HSE Inspector Imran Siddiqui said:  “Paul Whittaker has been unable to return to work and his injury has significantly affected his ability to grip and lift with his right hand. Sadly injuries like the one he suffered are all too common.  A significant proportion of incidents at lathes are caused by emery clothes being used in an unsafe way. If Mr Whittaker had been warned against using a piece of emery cloth while he worked on the lathe, he would not have lost his finger.

The HSE investigation found that the company had failed to adequately assess the risks of using emery cloths on rotating mechanisms, and had not implemented a safe system of work to control the risks.

CMA Tools pleaded guilty to breaching Section 2(1) of the Health and Safety at Work etc Act 1974 by failing to ensure the safety of its employees. The company was ordered to pay costs of £1,000 in addition to the fine on 6 May 2010.

Imran Siddiqui added:  CMA Tools should have provided a safe system of work and the appropriate training for Mr Whittaker. Workers should have been instructed to use a suitable tool to handle emery cloth so that their hands could not become trapped.  This incident is also a reminder that gloves should not be worn when working with rotat­ing parts. I hope manufacturers learn lessons from this case so that no more workers suffer permanent injuries in the future.”


Worker crushed in building collapse

The HSE has prosecuted building’s designer, Peter Wallace of the Wallace Partnership, and the principal contractor, Jack Smith (Builders) Ltd, following the collapse of an office block being built at Kirkham Crossroads on Freckleton Street Kirkham.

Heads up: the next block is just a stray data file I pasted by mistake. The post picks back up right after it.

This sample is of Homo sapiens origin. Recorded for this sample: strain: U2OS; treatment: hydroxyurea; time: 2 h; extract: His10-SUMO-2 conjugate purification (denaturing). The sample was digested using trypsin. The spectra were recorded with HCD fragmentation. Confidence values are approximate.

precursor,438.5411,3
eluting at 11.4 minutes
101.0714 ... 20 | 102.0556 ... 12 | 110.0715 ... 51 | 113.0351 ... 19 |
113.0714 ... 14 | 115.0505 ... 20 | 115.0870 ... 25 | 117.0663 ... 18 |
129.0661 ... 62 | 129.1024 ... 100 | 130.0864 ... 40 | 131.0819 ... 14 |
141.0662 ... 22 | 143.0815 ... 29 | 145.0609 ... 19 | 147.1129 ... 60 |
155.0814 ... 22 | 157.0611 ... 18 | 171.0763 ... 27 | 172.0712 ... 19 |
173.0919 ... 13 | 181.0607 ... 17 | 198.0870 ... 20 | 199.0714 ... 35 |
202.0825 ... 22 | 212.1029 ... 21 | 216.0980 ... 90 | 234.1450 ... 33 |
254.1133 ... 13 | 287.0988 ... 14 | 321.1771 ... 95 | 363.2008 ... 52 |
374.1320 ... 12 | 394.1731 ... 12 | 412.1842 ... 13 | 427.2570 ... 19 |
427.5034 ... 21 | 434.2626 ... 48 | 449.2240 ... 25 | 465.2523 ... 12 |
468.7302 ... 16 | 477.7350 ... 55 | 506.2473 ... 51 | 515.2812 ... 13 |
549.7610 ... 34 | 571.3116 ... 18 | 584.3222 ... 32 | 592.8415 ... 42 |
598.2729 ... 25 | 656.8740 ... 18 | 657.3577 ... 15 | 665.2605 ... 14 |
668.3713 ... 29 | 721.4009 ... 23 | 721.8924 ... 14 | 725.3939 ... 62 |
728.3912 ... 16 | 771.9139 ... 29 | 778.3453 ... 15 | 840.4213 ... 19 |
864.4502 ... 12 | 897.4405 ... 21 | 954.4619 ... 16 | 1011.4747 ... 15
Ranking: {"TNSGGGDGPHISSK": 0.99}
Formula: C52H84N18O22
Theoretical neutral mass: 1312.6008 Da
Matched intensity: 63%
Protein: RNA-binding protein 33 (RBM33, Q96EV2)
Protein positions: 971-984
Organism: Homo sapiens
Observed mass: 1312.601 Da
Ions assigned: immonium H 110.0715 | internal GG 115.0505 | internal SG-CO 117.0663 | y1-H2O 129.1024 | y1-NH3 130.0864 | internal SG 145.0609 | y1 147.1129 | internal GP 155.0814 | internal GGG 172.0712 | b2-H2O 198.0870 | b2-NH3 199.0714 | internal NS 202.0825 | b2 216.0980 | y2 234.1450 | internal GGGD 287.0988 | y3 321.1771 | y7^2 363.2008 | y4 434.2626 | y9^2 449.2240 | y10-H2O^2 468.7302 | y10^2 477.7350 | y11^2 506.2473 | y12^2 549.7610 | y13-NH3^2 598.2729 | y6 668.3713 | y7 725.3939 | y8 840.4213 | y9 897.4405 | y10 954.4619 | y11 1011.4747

Part of a collasped office block in Kirkham

Blackpool Magistrates’ Court heard that emergency services, including Lancashire Fire and Rescue Service’s major incident unit, were called to the scene on 14 October 2008.

The HSE investigation found that a concrete block pillar, used to support the first and second floors, had been resting on the ground floor instead of going down into the foundations.

Allen Shute, the investigating HSE Inspector in Lancashire, said:

One of the workers’ legs was badly broken after the rubble fell on him, but the consequenc­es could have been much worse. This was a basic error which should have been spotted by both the building’s designer and the principal contractor.  It is common sense that the pillar supporting the floors should have gone into the founda­tions, and not just rested on the floor below. It’s vital companies learn lessons from this to prevent similar incidents happening in the future.”

Peter Wallace of the Wallace Partnership, of Pope Lane in Preston, pleaded guilty to breach­ing Section 3(2) HSWA. Jack Smith (Builders) Ltd, of Cottam Lane, Ashton in Preston, plead­ed guilty to breaching the similar offence in s3(1) HSWA.

Both charges related to the safety of workers being put at risk. Peter Wallace was fined £4,000 and ordered to pay £12,318 towards the cost of the prosecution at Blackpool Magis­trates’ Court on 12 May 2010. Jack Smith (Builders) was fined £3,000 with costs of £12,318.


Suspended sentence for waste crimes

A man who ran an illegal waste site near Todmorden has received a suspended prison sen­tence. Mark Butterworth also has been electronically tagged and placed under curfew af­ter admitting 11 charges in relation to the unlicensed waste transfer station at Springwood Mill in Pudsey Road, Cornholme, between February 2007 and January 2008.

At Bradford Crown Court Butterworth, 48, of Springwood Mill, Pudsey Road, Cornholme, received an 8 month prison sentence, suspended for 12 months, and was ordered to carry out 100 hours of unpaid work.